Vultures have moved into a very tall tree above our house and car. To say there are "bird droppings" is an understatement. Not to mention our house looks cursed. What can we do?
Many bird dispersal methods won't work because the vultures are perched so high. The keys are timing, persistence and diversity. Notice what time they congregate and be ready to preemptively target them at those times, every day, until they leave. Subject them to loud noises such as an air horn or distress calls. Try to reach them with a jet of water from your hose. Success has been achieved with vulture effigies and handheld lasers. The Maryland Wildlife Hotline at 877-463-6497 provides nuisance wildlife advice.
When will the cicada invasion hit Baltimore City? I'm planning a garden party this spring!
Plan away, because the cicadas aren't coming. The 17-year cicadas you've been hearing about are a different brood, or population group, than the Brood X that appeared in Maryland in 2004. Brood X won't be back until 2021. Broods are staggered. This year's brood is Brood II, and it lives in Virginia and some southern parts of Maryland. There is a good map and schedule for all the cicada broods at http://www.cicadas.info. All of Maryland will see our usual green "dog days" cicadas, which sing their thrumming chorus later each summer.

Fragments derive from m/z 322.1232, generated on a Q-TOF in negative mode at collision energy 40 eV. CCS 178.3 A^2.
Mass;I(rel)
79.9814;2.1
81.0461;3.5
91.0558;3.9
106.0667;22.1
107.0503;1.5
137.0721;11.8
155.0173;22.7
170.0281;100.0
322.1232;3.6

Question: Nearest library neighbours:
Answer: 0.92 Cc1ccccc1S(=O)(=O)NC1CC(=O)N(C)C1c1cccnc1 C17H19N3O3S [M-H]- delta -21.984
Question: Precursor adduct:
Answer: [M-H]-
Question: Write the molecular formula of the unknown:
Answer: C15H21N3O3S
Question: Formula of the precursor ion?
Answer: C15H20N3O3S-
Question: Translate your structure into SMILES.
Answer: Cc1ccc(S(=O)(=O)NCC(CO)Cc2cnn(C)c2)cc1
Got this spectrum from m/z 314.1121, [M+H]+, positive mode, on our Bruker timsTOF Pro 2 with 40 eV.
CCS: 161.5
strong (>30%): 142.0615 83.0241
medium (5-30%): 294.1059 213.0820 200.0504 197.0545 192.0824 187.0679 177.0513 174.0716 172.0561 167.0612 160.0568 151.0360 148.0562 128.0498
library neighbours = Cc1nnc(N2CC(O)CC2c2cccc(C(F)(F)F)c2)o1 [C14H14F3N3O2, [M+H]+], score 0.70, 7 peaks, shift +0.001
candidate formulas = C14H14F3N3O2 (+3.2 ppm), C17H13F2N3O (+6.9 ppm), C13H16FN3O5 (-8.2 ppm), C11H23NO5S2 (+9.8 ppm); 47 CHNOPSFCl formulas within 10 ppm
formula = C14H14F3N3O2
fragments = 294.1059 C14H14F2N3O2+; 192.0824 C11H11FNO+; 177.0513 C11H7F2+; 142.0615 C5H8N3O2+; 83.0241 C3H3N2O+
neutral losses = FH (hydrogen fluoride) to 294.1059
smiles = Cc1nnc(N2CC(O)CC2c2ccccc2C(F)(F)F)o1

University of Maryland Extension's Home and Garden Information Center offers free gardening and pest information. Call 800-342-2507 or send a question to the website at extension.umd.edu/hgic.
Plant of the Week
No herb or vegetable garden should be without chives. A perennial member of the onion family, this culinary herb lends a flavor more delicate than onion to salads, soups, sauces, herbal butters and vinegars. The bright green hollow leaves can be used fresh or frozen, and the edible lavender flowers can be used in salads as well as flower arrangements. Chives can be started from seed or grown from transplants in spring in full sun and well-drained soil. Begin to harvest when plants are about 6 inches tall by snipping leaves from the base of the plant. Divide plants every three years in the spring. As a bonus, this easy-to-grow perennial makes an eye-catching edging for ornamental beds or containers outside your kitchen door while providing fresh flavor all season. — Marian HengemihleCopyright © 2014, The Baltimore Sun